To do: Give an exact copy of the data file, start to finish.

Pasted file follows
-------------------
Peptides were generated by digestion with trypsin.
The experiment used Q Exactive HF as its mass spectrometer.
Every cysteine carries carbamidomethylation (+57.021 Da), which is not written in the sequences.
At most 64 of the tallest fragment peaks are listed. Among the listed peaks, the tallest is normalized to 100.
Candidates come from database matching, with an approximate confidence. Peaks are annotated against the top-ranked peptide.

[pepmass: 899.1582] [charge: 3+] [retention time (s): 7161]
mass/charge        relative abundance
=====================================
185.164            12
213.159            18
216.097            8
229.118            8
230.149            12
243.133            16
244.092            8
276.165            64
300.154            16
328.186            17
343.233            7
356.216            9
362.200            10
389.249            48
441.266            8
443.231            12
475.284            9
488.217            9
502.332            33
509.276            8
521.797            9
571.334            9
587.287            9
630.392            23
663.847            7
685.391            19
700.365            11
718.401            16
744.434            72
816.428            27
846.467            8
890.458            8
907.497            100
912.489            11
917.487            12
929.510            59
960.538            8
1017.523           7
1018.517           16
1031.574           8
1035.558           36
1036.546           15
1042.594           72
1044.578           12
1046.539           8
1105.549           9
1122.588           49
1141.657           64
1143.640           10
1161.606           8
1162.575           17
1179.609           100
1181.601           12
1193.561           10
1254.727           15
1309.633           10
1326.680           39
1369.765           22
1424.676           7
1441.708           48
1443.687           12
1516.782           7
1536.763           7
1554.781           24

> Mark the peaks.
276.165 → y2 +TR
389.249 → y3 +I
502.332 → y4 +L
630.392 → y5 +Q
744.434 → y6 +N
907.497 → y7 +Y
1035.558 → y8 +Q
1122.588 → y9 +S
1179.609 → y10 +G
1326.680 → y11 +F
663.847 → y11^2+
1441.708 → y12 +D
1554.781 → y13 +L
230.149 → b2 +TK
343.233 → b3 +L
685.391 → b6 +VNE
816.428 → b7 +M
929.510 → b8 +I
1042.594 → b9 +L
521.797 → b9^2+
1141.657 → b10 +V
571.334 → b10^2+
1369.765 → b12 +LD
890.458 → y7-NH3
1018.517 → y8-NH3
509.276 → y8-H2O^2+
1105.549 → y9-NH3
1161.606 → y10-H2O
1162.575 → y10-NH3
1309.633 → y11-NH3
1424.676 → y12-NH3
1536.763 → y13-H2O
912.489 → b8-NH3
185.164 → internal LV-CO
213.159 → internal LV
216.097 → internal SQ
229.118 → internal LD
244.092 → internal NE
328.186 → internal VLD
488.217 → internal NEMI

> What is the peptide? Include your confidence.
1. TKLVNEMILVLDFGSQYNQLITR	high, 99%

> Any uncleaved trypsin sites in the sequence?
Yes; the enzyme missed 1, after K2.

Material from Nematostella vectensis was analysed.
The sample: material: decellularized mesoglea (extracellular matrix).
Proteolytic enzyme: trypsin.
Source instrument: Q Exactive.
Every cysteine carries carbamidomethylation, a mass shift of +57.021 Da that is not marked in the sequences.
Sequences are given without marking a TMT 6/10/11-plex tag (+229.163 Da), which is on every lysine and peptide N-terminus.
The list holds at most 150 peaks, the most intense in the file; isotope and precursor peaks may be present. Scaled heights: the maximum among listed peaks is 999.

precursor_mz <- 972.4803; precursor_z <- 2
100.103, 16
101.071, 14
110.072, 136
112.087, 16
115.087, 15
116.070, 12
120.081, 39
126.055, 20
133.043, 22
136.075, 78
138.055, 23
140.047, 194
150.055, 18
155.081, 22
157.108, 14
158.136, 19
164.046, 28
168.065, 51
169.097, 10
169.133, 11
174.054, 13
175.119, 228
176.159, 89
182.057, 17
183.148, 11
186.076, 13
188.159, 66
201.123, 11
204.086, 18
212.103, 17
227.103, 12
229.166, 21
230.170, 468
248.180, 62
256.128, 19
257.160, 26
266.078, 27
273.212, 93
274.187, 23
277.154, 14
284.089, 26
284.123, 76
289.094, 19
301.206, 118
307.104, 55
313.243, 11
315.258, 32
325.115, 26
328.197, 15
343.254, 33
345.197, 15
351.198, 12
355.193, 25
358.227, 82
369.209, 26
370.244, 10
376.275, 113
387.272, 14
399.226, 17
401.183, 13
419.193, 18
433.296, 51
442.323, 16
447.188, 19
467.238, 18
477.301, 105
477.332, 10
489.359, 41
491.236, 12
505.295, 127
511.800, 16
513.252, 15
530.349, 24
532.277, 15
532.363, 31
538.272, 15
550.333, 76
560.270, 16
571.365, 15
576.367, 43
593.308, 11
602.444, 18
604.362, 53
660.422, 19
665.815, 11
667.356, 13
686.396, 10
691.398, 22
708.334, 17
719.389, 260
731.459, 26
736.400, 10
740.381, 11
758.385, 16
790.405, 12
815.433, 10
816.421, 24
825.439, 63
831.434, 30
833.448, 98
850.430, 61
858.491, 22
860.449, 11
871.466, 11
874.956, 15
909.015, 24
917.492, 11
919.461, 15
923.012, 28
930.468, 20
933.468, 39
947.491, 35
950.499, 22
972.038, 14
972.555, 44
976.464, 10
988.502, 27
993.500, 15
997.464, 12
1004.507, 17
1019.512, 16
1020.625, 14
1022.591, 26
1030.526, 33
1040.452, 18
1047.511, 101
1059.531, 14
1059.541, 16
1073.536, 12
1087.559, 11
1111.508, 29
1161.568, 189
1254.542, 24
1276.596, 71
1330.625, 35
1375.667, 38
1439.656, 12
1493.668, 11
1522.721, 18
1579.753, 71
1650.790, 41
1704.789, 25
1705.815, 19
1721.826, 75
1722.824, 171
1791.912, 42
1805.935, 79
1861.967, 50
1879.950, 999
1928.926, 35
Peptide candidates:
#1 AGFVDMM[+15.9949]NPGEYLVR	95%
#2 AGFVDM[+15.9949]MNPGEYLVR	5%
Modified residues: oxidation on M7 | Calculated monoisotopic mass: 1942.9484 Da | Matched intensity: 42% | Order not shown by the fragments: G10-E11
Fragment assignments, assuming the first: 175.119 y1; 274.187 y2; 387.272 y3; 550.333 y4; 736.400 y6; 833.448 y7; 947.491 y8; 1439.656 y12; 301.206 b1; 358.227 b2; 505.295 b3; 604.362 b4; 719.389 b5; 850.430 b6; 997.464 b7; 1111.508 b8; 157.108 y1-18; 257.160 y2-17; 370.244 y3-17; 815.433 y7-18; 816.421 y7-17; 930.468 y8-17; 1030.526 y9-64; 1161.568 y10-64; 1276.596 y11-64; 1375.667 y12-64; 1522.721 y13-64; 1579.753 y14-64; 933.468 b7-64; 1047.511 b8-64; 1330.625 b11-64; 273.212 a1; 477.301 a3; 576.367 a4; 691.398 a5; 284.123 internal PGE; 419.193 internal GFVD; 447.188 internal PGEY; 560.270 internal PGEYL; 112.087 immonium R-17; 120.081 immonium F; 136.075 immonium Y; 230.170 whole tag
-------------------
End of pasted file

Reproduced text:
Peptides were generated by digestion with trypsin.
The experiment used Q Exactive HF as its mass spectrometer.
Every cysteine carries carbamidomethylation (+57.021 Da), which is not written in the sequences.
At most 64 of the tallest fragment peaks are listed. Among the listed peaks, the tallest is normalized to 100.
Candidates come from database matching, with an approximate confidence. Peaks are annotated against the top-ranked peptide.

[pepmass: 899.1582] [charge: 3+] [retention time (s): 7161]
mass/charge        relative abundance
=====================================
185.164            12
213.159            18
216.097            8
229.118            8
230.149            12
243.133            16
244.092            8
276.165            64
300.154            16
328.186            17
343.233            7
356.216            9
362.200            10
389.249            48
441.266            8
443.231            12
475.284            9
488.217            9
502.332            33
509.276            8
521.797            9
571.334            9
587.287            9
630.392            23
663.847            7
685.391            19
700.365            11
718.401            16
744.434            72
816.428            27
846.467            8
890.458            8
907.497            100
912.489            11
917.487            12
929.510            59
960.538            8
1017.523           7
1018.517           16
1031.574           8
1035.558           36
1036.546           15
1042.594           72
1044.578           12
1046.539           8
1105.549           9
1122.588           49
1141.657           64
1143.640           10
1161.606           8
1162.575           17
1179.609           100
1181.601           12
1193.561           10
1254.727           15
1309.633           10
1326.680           39
1369.765           22
1424.676           7
1441.708           48
1443.687           12
1516.782           7
1536.763           7
1554.781           24

> Mark the peaks.
276.165 → y2 +TR
389.249 → y3 +I
502.332 → y4 +L
630.392 → y5 +Q
744.434 → y6 +N
907.497 → y7 +Y
1035.558 → y8 +Q
1122.588 → y9 +S
1179.609 → y10 +G
1326.680 → y11 +F
663.847 → y11^2+
1441.708 → y12 +D
1554.781 → y13 +L
230.149 → b2 +TK
343.233 → b3 +L
685.391 → b6 +VNE
816.428 → b7 +M
929.510 → b8 +I
1042.594 → b9 +L
521.797 → b9^2+
1141.657 → b10 +V
571.334 → b10^2+
1369.765 → b12 +LD
890.458 → y7-NH3
1018.517 → y8-NH3
509.276 → y8-H2O^2+
1105.549 → y9-NH3
1161.606 → y10-H2O
1162.575 → y10-NH3
1309.633 → y11-NH3
1424.676 → y12-NH3
1536.763 → y13-H2O
912.489 → b8-NH3
185.164 → internal LV-CO
213.159 → internal LV
216.097 → internal SQ
229.118 → internal LD
244.092 → internal NE
328.186 → internal VLD
488.217 → internal NEMI

> What is the peptide? Include your confidence.
1. TKLVNEMILVLDFGSQYNQLITR	high, 99%

> Any uncleaved trypsin sites in the sequence?
Yes; the enzyme missed 1, after K2.

Material from Nematostella vectensis was analysed.
The sample: material: decellularized mesoglea (extracellular matrix).
Proteolytic enzyme: trypsin.
Source instrument: Q Exactive.
Every cysteine carries carbamidomethylation, a mass shift of +57.021 Da that is not marked in the sequences.
Sequences are given without marking a TMT 6/10/11-plex tag (+229.163 Da), which is on every lysine and peptide N-terminus.
The list holds at most 150 peaks, the most intense in the file; isotope and precursor peaks may be present. Scaled heights: the maximum among listed peaks is 999.

precursor_mz <- 972.4803; precursor_z <- 2
100.103, 16
101.071, 14
110.072, 136
112.087, 16
115.087, 15
116.070, 12
120.081, 39
126.055, 20
133.043, 22
136.075, 78
138.055, 23
140.047, 194
150.055, 18
155.081, 22
157.108, 14
158.136, 19
164.046, 28
168.065, 51
169.097, 10
169.133, 11
174.054, 13
175.119, 228
176.159, 89
182.057, 17
183.148, 11
186.076, 13
188.159, 66
201.123, 11
204.086, 18
212.103, 17
227.103, 12
229.166, 21
230.170, 468
248.180, 62
256.128, 19
257.160, 26
266.078, 27
273.212, 93
274.187, 23
277.154, 14
284.089, 26
284.123, 76
289.094, 19
301.206, 118
307.104, 55
313.243, 11
315.258, 32
325.115, 26
328.197, 15
343.254, 33
345.197, 15
351.198, 12
355.193, 25
358.227, 82
369.209, 26
370.244, 10
376.275, 113
387.272, 14
399.226, 17
401.183, 13
419.193, 18
433.296, 51
442.323, 16
447.188, 19
467.238, 18
477.301, 105
477.332, 10
489.359, 41
491.236, 12
505.295, 127
511.800, 16
513.252, 15
530.349, 24
532.277, 15
532.363, 31
538.272, 15
550.333, 76
560.270, 16
571.365, 15
576.367, 43
593.308, 11
602.444, 18
604.362, 53
660.422, 19
665.815, 11
667.356, 13
686.396, 10
691.398, 22
708.334, 17
719.389, 260
731.459, 26
736.400, 10
740.381, 11
758.385, 16
790.405, 12
815.433, 10
816.421, 24
825.439, 63
831.434, 30
833.448, 98
850.430, 61
858.491, 22
860.449, 11
871.466, 11
874.956, 15
909.015, 24
917.492, 11
919.461, 15
923.012, 28
930.468, 20
933.468, 39
947.491, 35
950.499, 22
972.038, 14
972.555, 44
976.464, 10
988.502, 27
993.500, 15
997.464, 12
1004.507, 17
1019.512, 16
1020.625, 14
1022.591, 26
1030.526, 33
1040.452, 18
1047.511, 101
1059.531, 14
1059.541, 16
1073.536, 12
1087.559, 11
1111.508, 29
1161.568, 189
1254.542, 24
1276.596, 71
1330.625, 35
1375.667, 38
1439.656, 12
1493.668, 11
1522.721, 18
1579.753, 71
1650.790, 41
1704.789, 25
1705.815, 19
1721.826, 75
1722.824, 171
1791.912, 42
1805.935, 79
1861.967, 50
1879.950, 999
1928.926, 35
Peptide candidates:
#1 AGFVDMM[+15.9949]NPGEYLVR	95%
#2 AGFVDM[+15.9949]MNPGEYLVR	5%
Modified residues: oxidation on M7 | Calculated monoisotopic mass: 1942.9484 Da | Matched intensity: 42% | Order not shown by the fragments: G10-E11
Fragment assignments, assuming the first: 175.119 y1; 274.187 y2; 387.272 y3; 550.333 y4; 736.400 y6; 833.448 y7; 947.491 y8; 1439.656 y12; 301.206 b1; 358.227 b2; 505.295 b3; 604.362 b4; 719.389 b5; 850.430 b6; 997.464 b7; 1111.508 b8; 157.108 y1-18; 257.160 y2-17; 370.244 y3-17; 815.433 y7-18; 816.421 y7-17; 930.468 y8-17; 1030.526 y9-64; 1161.568 y10-64; 1276.596 y11-64; 1375.667 y12-64; 1522.721 y13-64; 1579.753 y14-64; 933.468 b7-64; 1047.511 b8-64; 1330.625 b11-64; 273.212 a1; 477.301 a3; 576.367 a4; 691.398 a5; 284.123 internal PGE; 419.193 internal GFVD; 447.188 internal PGEY; 560.270 internal PGEYL; 112.087 immonium R-17; 120.081 immonium F; 136.075 immonium Y; 230.170 whole tag